Canada’s Spy Agency Head Says Chinese Regime’s Threat Coming on ‘All Fronts’

CSIS Act limits agency’s capabilities, says Vigneault 
February 10, 2021 Updated: February 10, 2021

The head of Canada’s spy agency said the greatest threat to Canada’s national security comes from China and Russia, while bemoaning the outdated legislation that is limiting the agency’s capabilities. 

Canadian Security Intelligence Service (CSIS) director David Vigneault also called for greater overall collaboration and awareness to deal with a higher threat level amid the pandemic, speaking at a webinar hosted by the Centre for International Governance Innovation on Feb. 9.

CSIS has previously warned about the theft of COVID-19 vaccine research and attempts by China and Russia to gain access themselves or recruit insiders and former employees to do so.

Regarding China, Vigneault made the distinction between the Chinese people and the ruling regime. 

“To be clear, the threat does not come from the Chinese people, but rather from the government of China,” Vigneault said after lauding the contribution Chinese Canadians have made to Canada in a number of areas. 

The Chinese Communist Party is “pursuing a strategy for geopolitical advantage on all fronts—economic, technological, political, and military—and using all elements of state power to carry on activities that are a direct threat to our national security and sovereignty,” he said.

Vigneault provided the example of China’s Operation Fox Hunt, which threatens and intimidates Chinese diaspora to repatriate.

“Operation Fox Hunt … claims to target corruption, but it’s also believed to have been used to target and quiet dissidents to the regime,” he said.

Last October, the U.S. Federal Bureau of Investigation arrested five people in an alleged Operation Fox Hunt plot.

Vigneault also singled out globalization and rapid technological changes as factors that have created more opportunities for interference.

“Interference has always been present in Canada, but the scale, speed, range, and impact have grown as a result of globalization and technology,” he said.

Outdated Legislation

Vigneault said the threats Canada now faces are vastly different from what was envisioned in the 1984 CSIS Act, which was better suited to the Cold War. The legislation “unduly limits our investigations in a modern era,” he said.

“The CSIS Act … greatly impedes our ability to use modern tools and assess data and information. We need laws that enable these types of data-driven investigations,” Vigneault said, adding that it “limits our ability to provide relevant advice to key partners.”

Though Vigneault did not refer to any case specifically, in July 2020, a Federal Court justice had denied a request by CSIS to gather foreign intelligence from a location inside Canada, on the grounds that the method proposed to do so was beyond CSIS’s legal mandate.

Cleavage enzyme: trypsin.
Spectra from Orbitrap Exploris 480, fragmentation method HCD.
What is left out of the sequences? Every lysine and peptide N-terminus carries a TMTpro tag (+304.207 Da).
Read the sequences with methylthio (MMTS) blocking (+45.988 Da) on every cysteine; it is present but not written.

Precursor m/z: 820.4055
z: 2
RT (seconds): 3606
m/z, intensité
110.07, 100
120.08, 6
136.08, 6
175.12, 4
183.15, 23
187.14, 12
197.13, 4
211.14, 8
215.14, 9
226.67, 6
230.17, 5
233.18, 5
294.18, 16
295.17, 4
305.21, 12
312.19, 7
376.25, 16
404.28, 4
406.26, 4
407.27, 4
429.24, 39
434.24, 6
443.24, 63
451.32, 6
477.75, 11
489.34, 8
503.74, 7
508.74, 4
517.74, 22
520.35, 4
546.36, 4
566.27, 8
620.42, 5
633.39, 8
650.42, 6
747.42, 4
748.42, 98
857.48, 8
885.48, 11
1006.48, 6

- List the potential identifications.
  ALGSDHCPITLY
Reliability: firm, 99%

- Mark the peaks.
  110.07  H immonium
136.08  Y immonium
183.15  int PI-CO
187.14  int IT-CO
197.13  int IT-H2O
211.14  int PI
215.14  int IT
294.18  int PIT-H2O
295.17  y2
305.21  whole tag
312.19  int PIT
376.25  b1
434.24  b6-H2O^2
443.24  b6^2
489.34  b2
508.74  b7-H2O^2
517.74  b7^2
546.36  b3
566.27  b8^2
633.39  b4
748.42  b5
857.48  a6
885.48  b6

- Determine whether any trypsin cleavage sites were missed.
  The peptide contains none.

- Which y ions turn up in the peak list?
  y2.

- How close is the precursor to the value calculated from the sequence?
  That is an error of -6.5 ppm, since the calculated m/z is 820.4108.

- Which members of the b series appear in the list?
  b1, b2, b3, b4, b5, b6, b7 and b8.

The court released a redacted version of the ruling in early February 2021. While the redactions prevent the proposed method of intel-gathering to be known, the document contains several sections that refer to the internet, including a heavily redacted section titled “the jurisprudence relating to information accessible through the internet” and two references referring to jurisprudence recognizing “the borderless nature of the internet.”

Vigneault went on to say that sectors that are particularly vulnerable to theft of intellectual property include biopharma, health, quantum computing, and artificial intelligence.

This is because these types of advanced technologies are largely developed by academia and small startups, which are attractive targets due to having less security and threat awareness in place, he added.

“[They are] more likely to pursue financial and collaboration opportunities, which can, and sadly are, exploited by other countries,” Vigneault said.

He called it “state capitalism”—where other countries don’t reciprocate Canada’s openness and support for a level playing field but instead take advantage by “aggressively advancing their own economic intelligence and military state’s interest at our expense.”

Thus, partnerships like the Five Eyes intelligence alliance are critical for Canada, and like-minded countries are looking to form alliances to protect their interests, Vigneault said.

But the onus also falls on the Canadian public, business sector, and academia to collaborate in combating national security threats, Vigneault said, calling for a “broader societal approach,” which could address another core focus for CSIS—violent extremism.

“In today’s dynamic threat environment, government, civil society, and the private sector must work together to harden the targets and protect our national interests,” Vigneault said.

The debate between privacy and security often comes up for spy agencies. Vigneault said what is detrimental is adopting an overly simplistic view that there can only be two alternatives: either allowing agencies to spy on people or letting individuals retain full privacy.

“Canada deserves a more dynamic, a more mature discussion on these issues.”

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